My thoughts on soy

When I first began making products I considered using soy as an alternative to synthetic paraffin wax in our candles.  After all, I’m all about natural and want to use the best organic ingredients I can find.  I read some pretty scary articles about the soy industry but not being one to blindly accept anything, I decided to revisit the research.  I found this very informative article written by Small Footprint Family.  It essentially backed up my previous opinions on soy.*

* I do not expect everyone to share our beliefs, however the beliefs below are mine.

For starters, why soy?

Soy has been commercially manufactured since at least the 1950’s, probably longer but I wasn’t doing an essay on agricultural history.  Soy use wasn’t prolific during the 50’s and 60’s, despite commercial manufacturing, due to studies showing evidence of adverse effects such as sterility and cardiovascular disease in animals.  Brilliant marketing professionals decided that the only way to surmount this was to make the competition look even scarier.  In came the demonization of saturated fats in the 1980’s.  Saturated fat consumption was linked to heart disease and the American public began “low-fat” and “fat-free” diets.  Restaurants substituted vegetable oils, to include soybean oil, for the evil tropical oils (avocado, coconut, palm oil, etc).  Legitimate consumer interest groups participated in multi-million dollar campaigns to rid the U.S. food industry of saturated fats.  The soy industry, campaigning for the “health benefits” of soy, absolutely thrived.  Soy made up about 80% of the oils on the market. (Side note: If you haven’t heard, the vast majority of the info about saturated fat has been retracted or disproven.  Hello, keto.)

The only problem was that the evidence didn’t lie.  Not only was soy linked to a slew of health issues but so were many of the vegetable oils.  Hydrogenated vegetable oils are full of trans fat.  In 2002, the U.S. Institute of Medicine finally acknowledged that trans fat (key ingredient in hydrogenated vegetable oils) is not.  Edit: Nearly four years after I originally wrote this, on June 18, 2018, the U.S. FDA has banned all artificial trans fats from our food.

With the U.S. food industry going back to the healthier (and ironically, better for the heart) saturated fats, the soy industry began to suffer.  The industry broadened their horizons and soy was offered as an alternative to almost any consumable product. This includes soy milk, oils, candles, baby formula.   This is very troubling when you realize that the majority of soy is genetically modified.  Think that GMOs are no big deal?  Then you should read this article about how they impact your organs.  Or how about this article from January that states that “In North America, approximately 75 to 89% of the soy beans grown are genetically modified (GM)…recent research found that GM soy is toxic to the kidneys, liver, and more.”  Read the full article here.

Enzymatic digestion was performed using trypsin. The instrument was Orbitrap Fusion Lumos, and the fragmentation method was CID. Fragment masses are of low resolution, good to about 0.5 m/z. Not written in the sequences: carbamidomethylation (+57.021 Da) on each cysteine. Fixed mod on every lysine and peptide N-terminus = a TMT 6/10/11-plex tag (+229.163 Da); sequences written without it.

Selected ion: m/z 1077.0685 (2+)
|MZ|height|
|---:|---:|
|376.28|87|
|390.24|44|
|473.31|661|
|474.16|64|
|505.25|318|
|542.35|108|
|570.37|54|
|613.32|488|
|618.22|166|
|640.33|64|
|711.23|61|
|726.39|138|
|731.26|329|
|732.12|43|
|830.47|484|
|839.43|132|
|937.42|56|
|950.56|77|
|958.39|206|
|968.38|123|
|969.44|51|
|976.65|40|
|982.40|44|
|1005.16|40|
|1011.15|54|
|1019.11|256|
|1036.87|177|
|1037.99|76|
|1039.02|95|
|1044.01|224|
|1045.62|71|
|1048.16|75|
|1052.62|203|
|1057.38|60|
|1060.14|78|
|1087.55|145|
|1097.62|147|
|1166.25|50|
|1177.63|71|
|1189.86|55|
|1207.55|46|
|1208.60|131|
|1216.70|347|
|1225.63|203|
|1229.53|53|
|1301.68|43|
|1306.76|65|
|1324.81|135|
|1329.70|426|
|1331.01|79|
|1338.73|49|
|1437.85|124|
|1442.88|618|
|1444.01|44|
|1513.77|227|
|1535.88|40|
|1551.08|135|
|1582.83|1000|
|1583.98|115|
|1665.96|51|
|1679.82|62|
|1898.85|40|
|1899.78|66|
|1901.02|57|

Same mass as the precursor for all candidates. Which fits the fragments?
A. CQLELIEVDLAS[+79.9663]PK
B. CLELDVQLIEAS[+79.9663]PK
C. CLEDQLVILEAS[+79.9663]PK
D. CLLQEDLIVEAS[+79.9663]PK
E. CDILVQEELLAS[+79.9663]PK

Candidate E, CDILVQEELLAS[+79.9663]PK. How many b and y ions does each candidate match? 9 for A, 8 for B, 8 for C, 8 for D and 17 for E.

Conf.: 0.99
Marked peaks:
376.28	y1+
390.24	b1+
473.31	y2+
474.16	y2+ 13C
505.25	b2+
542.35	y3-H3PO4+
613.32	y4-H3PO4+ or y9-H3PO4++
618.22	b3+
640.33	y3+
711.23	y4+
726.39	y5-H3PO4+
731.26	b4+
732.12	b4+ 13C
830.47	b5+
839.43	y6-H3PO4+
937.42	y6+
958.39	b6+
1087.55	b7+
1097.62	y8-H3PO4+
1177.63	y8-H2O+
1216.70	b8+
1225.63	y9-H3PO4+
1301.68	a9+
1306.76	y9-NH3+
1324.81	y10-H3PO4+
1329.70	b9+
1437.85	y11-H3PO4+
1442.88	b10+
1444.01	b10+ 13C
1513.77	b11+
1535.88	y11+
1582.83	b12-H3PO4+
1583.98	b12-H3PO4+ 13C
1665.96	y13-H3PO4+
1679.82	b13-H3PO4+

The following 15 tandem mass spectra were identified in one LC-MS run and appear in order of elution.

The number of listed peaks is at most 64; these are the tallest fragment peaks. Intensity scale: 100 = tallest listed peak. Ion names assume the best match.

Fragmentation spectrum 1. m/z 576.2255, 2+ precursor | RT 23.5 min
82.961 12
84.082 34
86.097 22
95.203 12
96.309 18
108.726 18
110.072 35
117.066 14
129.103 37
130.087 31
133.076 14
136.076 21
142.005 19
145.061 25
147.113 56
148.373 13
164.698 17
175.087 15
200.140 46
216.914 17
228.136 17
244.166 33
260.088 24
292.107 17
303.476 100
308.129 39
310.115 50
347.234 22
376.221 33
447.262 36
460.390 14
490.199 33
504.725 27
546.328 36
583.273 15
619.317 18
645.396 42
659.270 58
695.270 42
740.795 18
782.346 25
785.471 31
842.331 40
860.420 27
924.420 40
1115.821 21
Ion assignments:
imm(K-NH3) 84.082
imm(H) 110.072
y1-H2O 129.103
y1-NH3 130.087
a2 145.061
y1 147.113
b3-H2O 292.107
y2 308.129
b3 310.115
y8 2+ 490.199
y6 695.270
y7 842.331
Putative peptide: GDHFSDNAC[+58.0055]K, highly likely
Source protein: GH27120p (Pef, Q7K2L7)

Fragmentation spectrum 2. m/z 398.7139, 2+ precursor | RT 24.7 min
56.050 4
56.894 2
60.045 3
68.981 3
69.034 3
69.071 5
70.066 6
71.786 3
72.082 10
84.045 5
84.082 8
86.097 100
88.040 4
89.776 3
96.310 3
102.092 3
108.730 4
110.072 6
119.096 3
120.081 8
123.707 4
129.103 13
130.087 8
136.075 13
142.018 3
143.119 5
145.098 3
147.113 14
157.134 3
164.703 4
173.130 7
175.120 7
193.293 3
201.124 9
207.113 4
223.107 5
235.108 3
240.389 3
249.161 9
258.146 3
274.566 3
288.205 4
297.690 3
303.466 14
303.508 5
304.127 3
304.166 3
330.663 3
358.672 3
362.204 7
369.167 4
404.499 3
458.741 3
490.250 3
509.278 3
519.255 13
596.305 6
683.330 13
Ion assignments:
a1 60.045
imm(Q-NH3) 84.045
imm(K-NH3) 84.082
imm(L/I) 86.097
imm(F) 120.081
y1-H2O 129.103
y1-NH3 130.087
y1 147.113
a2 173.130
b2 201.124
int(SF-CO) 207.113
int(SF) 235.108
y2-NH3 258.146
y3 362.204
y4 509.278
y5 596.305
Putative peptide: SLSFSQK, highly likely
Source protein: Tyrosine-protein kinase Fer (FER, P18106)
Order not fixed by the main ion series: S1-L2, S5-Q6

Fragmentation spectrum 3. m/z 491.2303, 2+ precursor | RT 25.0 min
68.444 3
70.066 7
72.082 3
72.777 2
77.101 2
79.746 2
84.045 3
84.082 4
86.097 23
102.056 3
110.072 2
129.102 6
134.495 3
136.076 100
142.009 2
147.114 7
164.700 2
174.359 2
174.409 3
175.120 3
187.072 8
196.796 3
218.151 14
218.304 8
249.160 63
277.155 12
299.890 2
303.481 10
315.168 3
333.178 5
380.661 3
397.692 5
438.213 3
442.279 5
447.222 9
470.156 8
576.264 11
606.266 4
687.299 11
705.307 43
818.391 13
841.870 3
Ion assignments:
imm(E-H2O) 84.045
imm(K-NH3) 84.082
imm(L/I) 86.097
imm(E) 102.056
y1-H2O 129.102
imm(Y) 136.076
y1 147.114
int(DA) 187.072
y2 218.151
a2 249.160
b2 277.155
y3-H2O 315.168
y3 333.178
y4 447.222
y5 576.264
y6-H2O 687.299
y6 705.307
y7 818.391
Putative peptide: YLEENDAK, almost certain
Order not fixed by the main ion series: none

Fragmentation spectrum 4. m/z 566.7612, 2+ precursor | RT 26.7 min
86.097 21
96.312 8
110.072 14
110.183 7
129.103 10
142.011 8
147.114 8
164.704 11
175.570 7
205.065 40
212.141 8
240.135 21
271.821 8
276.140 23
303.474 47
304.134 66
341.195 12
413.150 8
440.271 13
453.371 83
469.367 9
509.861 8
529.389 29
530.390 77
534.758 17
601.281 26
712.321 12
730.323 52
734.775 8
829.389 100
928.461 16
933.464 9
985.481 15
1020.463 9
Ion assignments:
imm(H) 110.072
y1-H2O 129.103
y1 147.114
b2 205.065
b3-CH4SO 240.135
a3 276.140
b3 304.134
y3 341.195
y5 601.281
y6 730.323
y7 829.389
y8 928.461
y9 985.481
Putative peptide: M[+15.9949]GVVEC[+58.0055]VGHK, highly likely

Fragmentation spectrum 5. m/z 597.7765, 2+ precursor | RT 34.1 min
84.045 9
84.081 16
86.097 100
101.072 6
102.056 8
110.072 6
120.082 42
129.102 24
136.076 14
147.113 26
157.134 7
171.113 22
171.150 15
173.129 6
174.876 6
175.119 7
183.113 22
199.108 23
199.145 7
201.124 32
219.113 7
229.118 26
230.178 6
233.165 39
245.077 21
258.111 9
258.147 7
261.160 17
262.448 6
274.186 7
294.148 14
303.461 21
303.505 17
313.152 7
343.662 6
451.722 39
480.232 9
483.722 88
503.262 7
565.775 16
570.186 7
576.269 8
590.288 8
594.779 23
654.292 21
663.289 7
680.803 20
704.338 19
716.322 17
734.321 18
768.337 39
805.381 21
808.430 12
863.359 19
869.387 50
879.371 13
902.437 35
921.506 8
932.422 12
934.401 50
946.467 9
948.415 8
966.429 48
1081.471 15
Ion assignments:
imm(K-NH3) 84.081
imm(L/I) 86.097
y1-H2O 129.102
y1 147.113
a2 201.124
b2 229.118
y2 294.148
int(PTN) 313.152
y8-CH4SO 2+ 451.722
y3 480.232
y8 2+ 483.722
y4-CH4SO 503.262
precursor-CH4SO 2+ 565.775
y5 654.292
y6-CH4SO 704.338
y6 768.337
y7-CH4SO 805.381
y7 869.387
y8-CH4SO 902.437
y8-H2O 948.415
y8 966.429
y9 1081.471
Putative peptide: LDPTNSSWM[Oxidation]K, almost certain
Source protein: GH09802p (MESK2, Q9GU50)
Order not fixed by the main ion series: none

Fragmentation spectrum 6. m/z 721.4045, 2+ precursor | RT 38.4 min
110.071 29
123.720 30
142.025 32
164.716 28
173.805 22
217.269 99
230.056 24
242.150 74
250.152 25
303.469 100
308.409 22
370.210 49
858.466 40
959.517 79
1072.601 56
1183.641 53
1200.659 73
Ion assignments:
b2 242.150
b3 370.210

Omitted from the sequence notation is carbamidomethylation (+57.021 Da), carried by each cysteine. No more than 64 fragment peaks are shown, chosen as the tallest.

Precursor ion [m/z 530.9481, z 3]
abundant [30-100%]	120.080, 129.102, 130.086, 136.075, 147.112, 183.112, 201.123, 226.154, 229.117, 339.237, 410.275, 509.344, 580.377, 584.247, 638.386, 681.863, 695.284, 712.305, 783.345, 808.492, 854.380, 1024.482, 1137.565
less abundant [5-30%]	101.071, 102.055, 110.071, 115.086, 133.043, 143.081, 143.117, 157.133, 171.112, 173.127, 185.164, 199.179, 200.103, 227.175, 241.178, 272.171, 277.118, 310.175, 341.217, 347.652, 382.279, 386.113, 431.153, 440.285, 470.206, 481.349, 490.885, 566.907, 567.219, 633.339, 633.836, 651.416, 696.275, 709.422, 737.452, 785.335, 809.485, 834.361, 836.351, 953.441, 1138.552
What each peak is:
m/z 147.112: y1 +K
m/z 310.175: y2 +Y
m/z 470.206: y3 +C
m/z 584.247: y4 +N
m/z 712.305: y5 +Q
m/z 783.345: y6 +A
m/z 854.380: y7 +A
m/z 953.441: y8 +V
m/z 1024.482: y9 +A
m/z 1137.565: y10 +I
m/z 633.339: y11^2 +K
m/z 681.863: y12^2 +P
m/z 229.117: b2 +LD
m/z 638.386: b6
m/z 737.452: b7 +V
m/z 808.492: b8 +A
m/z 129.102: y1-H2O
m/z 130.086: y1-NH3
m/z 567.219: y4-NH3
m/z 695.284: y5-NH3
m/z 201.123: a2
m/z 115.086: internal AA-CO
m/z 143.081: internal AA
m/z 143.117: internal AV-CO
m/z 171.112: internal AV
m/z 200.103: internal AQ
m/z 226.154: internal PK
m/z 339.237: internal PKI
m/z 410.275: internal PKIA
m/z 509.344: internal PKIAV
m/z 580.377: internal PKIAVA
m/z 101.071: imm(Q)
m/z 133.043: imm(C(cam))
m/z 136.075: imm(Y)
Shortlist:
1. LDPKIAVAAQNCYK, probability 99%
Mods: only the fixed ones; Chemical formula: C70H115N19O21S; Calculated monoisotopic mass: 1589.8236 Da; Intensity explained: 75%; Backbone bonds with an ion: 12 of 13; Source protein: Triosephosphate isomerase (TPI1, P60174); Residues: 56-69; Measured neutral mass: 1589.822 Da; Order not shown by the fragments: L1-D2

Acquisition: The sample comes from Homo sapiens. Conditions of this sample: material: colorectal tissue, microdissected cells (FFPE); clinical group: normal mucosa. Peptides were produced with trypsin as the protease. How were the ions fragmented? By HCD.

There are many who choose to ignore the research, find contradictory research (I fully acknowledge research on GMOs is very contradictory!), or just flat out don’t believe it.  Many claim there are not enough peer-reviewed studies full of empirical data to support these claims.  Dig deeper and you will see the that scientists have been silenced.  Even if you choose to question it, why are we feeding this to babies?

So why I insist that my company care about soy?  Simple. I care about my customers.  There are studies linking soy to allergies.  The links may be tenuous but if up to nearly 90% of soy in the U.S. is genetically modified and studies show that genetically modified foods contribute to or worsen allergies, then that is enough for me to avoid it in my candles and skin-care products.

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What is aromatherapy?

 

What is aromatherapy? Did you know that this very question causes major debates? There are a whole bunch of words and terms tossed about: aromatology, aromachology, aromatherapy, holistic aromatherapy, psychoaromatherapy. Seriously, it’s still a little daunting for me and I’m a pro. So, what exactly is aromatherapy?